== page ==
Fringe preview: Romeo and Juliet (The Party Planner’s Tale) and Titus Andronicus (The Piemaker’s Tale)
London’s Globe Theatre shows us how to view the Bard from a whole new angle in Shakespeare Untold
This article is from 2015.
He may not have included them in his plays, but a whole cast of characters must have been busying away behind the scenes in all of Shakespeare’s works. Somebody had to plan that fabulous party at the start of Romeo and Juliet, and the families in Titus Andronicus didn’t carry out all that scheming on an empty stomach.
So when the Education Department at London’s Globe Theatre was exploring new and engaging ways to introduce families to Shakespeare’s work, it was those bystanders it turned to. They created a party planner and a piemaker through whose eyes the plays could unfold. But this isn’t Shakespeare light: the ‘Untold’ plays are works of art in their own right.
‘What I really didn’t want to do was talk down to the audience,’ says director, Harper Ray, ‘or try to translate Shakespeare or make an easy version. The plays are true to the original, so we didn’t give the party planner any lines that belong to somebody else, and she doesn’t intervene at any point – both her, and the piemaker, just observe.’
Harper also wanted to find a way to reach out to the audience, and acknowledge their presence. Which meant finding a reason to speak to them. In the case of the piemaker, we’re all there in the kitchen with him while he tries out a new recipe, while the party planner thinks we’ve all been bused in to lend a hand.
‘She’s just done the Capulet ball – the biggest event of her career – and now she’s doing a double funeral,’ says Harper. ‘The house is still dressed with bunting and balloons from the ball, and she’s trying to clear it all up – and assumes that everybody in the audience is there to help, too. So she gives them a bit of background on what they’re doing.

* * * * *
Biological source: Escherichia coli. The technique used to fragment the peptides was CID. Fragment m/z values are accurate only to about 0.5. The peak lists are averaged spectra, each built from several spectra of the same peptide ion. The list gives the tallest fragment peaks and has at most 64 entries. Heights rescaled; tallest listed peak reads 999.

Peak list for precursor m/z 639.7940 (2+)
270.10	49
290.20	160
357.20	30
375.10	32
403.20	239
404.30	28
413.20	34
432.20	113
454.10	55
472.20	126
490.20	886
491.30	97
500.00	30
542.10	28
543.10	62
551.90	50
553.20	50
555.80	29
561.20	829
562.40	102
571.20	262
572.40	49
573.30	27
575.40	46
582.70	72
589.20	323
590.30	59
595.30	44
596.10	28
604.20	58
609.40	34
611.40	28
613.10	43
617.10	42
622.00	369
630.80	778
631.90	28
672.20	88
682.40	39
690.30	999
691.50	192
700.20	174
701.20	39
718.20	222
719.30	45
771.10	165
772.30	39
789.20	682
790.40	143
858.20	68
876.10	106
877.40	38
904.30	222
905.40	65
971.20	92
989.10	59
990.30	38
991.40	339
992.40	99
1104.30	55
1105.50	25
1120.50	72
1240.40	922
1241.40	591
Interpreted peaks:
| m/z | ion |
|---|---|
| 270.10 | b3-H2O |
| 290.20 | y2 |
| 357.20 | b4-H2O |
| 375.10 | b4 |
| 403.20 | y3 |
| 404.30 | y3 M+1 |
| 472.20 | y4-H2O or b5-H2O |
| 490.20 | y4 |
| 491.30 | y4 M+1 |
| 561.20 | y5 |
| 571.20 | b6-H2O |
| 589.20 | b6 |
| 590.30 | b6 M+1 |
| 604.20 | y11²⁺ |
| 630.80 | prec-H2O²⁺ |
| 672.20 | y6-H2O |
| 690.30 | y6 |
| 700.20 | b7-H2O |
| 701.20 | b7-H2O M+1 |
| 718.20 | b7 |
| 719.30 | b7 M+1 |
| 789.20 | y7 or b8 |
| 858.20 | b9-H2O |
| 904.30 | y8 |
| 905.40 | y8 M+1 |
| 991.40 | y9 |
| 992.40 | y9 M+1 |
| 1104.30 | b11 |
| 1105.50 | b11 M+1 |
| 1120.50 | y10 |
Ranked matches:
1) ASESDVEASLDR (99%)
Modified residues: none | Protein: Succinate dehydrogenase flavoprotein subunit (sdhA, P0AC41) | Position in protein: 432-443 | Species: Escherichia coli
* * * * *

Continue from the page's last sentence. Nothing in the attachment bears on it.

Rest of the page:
‘The piemaker tells you about his life and how he ended up cooking for an emperor. As he bakes, he reveals the story of Titus Andronicus and we build closer to the climactic reveal of what’s actually in the pie.’
For those worried that the gory details of Shakespeare’s most violent play might cause upset, fear not – you can read as much, or as little, into the show as is appropriate.
‘Because we’re in a kitchen, we’re able to use food as gore,’ says Ray. ‘So if every time the piemaker talks about Bassianus, he’s eating a doughnut – and then you see that doughnut being screwed up in his hand, well it’s either just a doughnut or it represents Bassianus. We don’t have to explain if it’s blood or jam – it’s about what you’re comfortable with – and that means it works for children and adults across the board.’
Likewise with Romeo and Juliet, where the light and airy touch of the party planner generates a positive atmosphere for much of the play.
‘Romeo and Juliet isn’t actually a tragedy until very late on – it’s actually quite a romp with huge amounts of comedy,’ says Ray. ‘The party planner is aware of the couple’s plan to elope, so she’s very upbeat. It’s only at the end that the mood changes and becomes sad, and then we focus on the reconciliation, and how there is going to be peace in Verona.’
Shakespeare Untold: Romeo and Juliet (The Party Planner’s Tale), Pleasance Courtyard, 556 6550, 8–31 Aug (not 12, 19, 26), 12.30pm, £10 (£9). Previews 5–7 Aug, £5.
Shakespeare Untold: Titus Andronicus (The Piemaker’s Tale), Pleasance Courtyard, 556 6550, 8–31 Aug (not 12, 19, 26), 1.40pm, £10 (£9). Previews 5–7 Aug, £5.